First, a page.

A survey of literature concerning the vasoactive effects of H2O2 yields a mixed bag of constrictor (31,45) and dilator effects (46-48). In some cases, contraction is evident at low concentrations with higher concentrations provoking a transient contractile response followed by a sustained dilation (49,50). Most studies indicating vasodilator responses to H2O2 have implicated increased K+ channel activity in the response (49,51-53). Renal medullary interstitial infusion of H2O2 decreases medullary blood flow (54); however, our preliminary data unveiled a concentration-dependent, NOS-independent afferent arteriolar dilator response to H2O2 (55). Although we do not know if this phenomenon is endothelium dependent or if it reflects vasoactive effects of H2O2 metabolism products (OH and HOCl), this observation suggests that increased H2O2 production in the renal cortex during T1D might contribute to the afferent arteriolar dilation and hyperfiltration.

Little information exists concerning the potential renal vascular effects of OH, except for one report indicating that OH contributes to impaired endothelium-dependent dilation of small intrarenal arteries from STZ rats (25). A similar effect of OH has been described in the basilar artery of STZ rats (56). Thus, it appears likely that OH impairs NO-dependent dilator events, possibly by oxidizing NO (57).

However, conflicting reports regarding the effects of OH' on vascular tone include a vasodilator impact on cerebral arterioles (58), but an endothelium-independent constrictor influence on rat aorta (59).

Among the ROS, the vasoactive effects of HOCl are the most poorly characterized. HOCl increases vascular resistance in the perfused rat liver (60). In isolated pulmonary arteries from sheep, HOCl produces vasoconstriction under resting force and vasodilation when the pulmonary arteries are precontracted (61). HOCl also appears capable of impairing NO-dependent vasodilation (62,63). Moreover, a recent report indicates that exposure of rat aortic rings to 20 mM glucose for 5 h sensitizes the vessel to myeloperoxidase-induced endothelial dysfunction (64), an observation that underscores the potential for a vascular effect of HOCl if even only modest renal leukocyte infiltration/ activation occurs during the early stage of T1D. However, nothing is known about the effects of HOCl on renal hemodynamics, even in inflammatory states in which increased renal myeloperoxidase activity and HOCl-oxidized protein have been documented (65-67). It is interesting to note that immunosuppressant/anti-inflammatory therapy is beneficial in preventing glomerular injury in uninephrectomized STZ rats (which display accelerated development of diabetic nephropathy), although this phenomenon appeared to arise independent of the hemodynamic changes associated with diabetic hyperfiltration (68).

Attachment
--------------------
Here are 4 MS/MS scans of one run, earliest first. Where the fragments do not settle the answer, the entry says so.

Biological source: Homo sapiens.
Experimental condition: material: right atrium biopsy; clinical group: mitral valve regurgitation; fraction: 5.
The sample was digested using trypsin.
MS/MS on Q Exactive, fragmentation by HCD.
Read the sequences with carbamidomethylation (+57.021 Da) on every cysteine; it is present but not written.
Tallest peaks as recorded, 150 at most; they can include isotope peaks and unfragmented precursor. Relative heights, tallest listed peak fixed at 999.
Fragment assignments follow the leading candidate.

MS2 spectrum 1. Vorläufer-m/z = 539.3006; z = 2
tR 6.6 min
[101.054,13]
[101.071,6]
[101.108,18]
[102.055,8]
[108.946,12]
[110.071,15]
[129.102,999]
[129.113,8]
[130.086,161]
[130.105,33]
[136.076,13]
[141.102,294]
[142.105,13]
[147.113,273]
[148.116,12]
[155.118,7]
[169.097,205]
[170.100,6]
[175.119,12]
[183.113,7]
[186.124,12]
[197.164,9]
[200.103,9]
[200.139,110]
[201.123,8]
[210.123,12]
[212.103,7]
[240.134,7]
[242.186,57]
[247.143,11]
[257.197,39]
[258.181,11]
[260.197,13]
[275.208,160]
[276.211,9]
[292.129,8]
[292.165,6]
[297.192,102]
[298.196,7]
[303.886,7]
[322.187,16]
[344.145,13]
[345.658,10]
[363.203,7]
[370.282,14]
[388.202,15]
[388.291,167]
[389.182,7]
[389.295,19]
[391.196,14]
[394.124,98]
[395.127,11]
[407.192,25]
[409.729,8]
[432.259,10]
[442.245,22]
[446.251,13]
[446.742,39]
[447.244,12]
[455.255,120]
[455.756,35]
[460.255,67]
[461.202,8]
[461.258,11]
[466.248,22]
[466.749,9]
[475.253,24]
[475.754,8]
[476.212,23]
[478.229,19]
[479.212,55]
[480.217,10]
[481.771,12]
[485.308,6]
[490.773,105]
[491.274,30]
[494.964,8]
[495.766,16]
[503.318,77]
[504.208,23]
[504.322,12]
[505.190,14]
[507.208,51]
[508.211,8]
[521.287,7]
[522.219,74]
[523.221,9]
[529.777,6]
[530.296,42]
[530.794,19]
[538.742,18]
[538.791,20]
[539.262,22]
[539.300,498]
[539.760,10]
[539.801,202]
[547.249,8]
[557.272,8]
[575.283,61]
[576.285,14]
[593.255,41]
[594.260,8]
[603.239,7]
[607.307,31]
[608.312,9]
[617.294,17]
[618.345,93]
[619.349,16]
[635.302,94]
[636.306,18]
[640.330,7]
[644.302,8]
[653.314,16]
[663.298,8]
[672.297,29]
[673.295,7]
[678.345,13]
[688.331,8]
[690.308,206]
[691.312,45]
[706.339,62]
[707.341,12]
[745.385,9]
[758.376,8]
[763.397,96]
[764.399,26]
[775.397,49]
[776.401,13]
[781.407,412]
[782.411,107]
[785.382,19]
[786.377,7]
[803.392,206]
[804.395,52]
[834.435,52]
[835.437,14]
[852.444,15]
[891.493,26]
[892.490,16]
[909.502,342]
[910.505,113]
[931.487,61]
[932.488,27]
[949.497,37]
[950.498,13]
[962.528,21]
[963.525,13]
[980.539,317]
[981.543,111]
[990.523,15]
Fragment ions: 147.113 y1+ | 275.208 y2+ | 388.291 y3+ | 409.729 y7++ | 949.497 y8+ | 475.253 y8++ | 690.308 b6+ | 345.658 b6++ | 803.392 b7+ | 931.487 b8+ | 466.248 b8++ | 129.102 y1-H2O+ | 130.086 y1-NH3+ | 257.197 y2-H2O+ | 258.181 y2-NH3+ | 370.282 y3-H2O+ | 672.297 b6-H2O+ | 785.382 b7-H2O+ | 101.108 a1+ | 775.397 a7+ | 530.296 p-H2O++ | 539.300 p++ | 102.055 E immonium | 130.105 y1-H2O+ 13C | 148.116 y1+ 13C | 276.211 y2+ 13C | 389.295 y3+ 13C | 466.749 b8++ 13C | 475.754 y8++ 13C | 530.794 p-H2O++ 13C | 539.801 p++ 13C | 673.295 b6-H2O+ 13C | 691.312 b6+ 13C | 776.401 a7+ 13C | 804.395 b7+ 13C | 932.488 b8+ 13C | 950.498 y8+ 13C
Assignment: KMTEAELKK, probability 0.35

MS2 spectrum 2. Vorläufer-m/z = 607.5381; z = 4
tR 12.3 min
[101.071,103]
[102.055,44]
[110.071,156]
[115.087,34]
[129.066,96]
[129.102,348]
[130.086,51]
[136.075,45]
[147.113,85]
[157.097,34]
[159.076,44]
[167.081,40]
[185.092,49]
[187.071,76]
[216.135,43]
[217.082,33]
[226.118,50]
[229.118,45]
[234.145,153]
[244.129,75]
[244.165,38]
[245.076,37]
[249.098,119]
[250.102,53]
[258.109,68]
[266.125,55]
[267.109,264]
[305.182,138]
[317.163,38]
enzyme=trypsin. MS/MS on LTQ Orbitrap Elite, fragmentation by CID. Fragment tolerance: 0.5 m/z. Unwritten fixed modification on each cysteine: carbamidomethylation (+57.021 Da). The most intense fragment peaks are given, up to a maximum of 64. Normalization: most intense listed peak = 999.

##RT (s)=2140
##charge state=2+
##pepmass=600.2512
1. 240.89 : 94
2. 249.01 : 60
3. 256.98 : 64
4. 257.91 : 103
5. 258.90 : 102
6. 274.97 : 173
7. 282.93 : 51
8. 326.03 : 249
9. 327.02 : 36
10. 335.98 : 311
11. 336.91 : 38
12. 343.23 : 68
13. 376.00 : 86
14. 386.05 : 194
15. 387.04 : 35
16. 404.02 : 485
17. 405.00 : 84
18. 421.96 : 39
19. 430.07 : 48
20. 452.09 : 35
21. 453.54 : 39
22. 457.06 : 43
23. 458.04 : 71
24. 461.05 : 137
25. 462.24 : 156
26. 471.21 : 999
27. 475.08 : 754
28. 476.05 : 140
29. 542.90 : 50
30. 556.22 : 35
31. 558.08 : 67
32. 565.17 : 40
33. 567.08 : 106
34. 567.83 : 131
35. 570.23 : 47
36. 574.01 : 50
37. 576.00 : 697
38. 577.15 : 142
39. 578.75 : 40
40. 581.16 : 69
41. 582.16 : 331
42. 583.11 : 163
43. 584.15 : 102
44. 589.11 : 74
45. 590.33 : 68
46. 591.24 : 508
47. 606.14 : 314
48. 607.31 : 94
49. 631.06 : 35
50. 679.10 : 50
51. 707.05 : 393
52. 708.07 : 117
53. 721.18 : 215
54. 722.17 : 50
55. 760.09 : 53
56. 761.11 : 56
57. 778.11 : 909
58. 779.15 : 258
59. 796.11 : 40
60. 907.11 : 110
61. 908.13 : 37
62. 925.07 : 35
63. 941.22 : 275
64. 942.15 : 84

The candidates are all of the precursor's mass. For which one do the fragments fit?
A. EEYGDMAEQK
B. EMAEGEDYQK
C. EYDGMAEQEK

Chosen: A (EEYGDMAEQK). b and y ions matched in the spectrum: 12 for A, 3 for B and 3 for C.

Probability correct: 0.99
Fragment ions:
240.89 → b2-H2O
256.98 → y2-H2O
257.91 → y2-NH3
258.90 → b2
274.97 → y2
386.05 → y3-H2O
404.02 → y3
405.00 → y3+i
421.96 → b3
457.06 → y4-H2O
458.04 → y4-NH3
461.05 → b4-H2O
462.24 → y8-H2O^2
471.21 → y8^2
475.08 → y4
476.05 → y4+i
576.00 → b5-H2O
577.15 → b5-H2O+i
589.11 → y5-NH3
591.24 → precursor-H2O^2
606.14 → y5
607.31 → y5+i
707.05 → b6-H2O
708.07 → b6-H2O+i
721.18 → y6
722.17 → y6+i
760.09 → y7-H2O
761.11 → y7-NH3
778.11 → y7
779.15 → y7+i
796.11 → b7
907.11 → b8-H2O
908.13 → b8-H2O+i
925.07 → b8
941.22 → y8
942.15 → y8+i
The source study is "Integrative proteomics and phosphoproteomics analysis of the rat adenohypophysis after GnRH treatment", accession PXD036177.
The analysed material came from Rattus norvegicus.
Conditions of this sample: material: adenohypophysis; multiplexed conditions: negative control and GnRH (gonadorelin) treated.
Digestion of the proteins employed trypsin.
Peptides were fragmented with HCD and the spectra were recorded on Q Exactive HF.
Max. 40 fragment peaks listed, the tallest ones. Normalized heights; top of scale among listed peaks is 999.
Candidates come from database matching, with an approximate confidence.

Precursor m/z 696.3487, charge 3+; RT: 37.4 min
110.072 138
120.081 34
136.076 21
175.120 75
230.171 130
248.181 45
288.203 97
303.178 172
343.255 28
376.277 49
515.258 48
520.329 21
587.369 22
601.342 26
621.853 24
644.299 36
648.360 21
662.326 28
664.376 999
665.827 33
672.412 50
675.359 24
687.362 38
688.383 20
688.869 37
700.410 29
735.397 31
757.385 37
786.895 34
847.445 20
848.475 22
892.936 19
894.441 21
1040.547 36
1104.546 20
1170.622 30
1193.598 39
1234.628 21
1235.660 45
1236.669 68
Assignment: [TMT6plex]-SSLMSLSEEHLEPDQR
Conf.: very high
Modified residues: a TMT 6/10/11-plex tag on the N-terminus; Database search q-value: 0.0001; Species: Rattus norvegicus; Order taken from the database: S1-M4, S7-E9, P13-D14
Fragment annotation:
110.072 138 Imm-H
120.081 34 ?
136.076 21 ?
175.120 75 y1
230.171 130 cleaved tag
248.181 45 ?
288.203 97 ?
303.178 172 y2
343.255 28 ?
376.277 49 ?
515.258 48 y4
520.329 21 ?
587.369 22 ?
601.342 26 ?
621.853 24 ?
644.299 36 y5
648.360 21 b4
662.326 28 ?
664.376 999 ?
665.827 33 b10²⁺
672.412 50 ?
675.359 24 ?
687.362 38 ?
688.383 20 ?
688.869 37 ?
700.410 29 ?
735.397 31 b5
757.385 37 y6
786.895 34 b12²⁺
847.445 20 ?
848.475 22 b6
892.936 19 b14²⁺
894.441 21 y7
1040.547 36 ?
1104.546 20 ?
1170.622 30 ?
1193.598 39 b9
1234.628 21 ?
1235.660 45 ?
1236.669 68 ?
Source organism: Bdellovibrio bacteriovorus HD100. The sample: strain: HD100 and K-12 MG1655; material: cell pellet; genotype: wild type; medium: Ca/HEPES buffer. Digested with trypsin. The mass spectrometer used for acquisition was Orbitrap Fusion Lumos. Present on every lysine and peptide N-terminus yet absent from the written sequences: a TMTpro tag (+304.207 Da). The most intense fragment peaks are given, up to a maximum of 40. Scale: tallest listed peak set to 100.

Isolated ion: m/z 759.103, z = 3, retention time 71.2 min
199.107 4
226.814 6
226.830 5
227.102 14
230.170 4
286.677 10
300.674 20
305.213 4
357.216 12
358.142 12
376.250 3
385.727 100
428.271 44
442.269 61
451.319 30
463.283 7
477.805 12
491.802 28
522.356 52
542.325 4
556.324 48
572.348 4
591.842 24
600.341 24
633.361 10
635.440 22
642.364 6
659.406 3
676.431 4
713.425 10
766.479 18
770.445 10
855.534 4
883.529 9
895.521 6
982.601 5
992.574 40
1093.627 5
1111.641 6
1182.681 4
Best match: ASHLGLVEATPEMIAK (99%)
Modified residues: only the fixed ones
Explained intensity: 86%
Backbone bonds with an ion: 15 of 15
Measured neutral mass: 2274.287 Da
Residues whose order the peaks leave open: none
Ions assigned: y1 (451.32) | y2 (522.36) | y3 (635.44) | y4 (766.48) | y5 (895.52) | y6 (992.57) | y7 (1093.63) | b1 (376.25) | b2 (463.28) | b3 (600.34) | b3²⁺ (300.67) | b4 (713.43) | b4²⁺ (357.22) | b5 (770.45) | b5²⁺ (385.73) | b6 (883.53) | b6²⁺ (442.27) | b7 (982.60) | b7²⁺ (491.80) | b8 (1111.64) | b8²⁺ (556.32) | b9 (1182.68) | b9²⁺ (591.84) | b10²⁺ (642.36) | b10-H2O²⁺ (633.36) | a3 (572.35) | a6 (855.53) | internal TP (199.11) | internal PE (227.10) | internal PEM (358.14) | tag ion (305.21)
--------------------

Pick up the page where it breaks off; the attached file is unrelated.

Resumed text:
In addition to direct effects on the renal vasculature, ROS production in T1D may elicit tubuloglomerular feedback-dependent alterations in afferent arteriolar tone. A complex interaction exists between O2'- and NO in determining tubuloglomerular feedback regulation of afferent arteriolar tone (69). Moreover, ROS can influence Na+ transport by various segments of the nephron. For example, in the medullary thick ascending limb, O2'- increases net NaCl reabsorption, ONOO- inhibits Na+-K+-ATPase activity, and H2O2 has no effect on Na+ transport (70). The possibility that HOCl and OH' might influence renal Na+ transport has not been explored. The pluripo-tential effects of the various ROS on Na+ transport might change solute delivery to the macula densa, thereby indirectly altering afferent arteriolar resistance. Obviously, this phenomenon could represent a mechanism through which ROS influence the magnitude of diabetic hyperfiltration.

Summary of the Potential Role of Oxidative Stress in Diabetic Hyperfiltration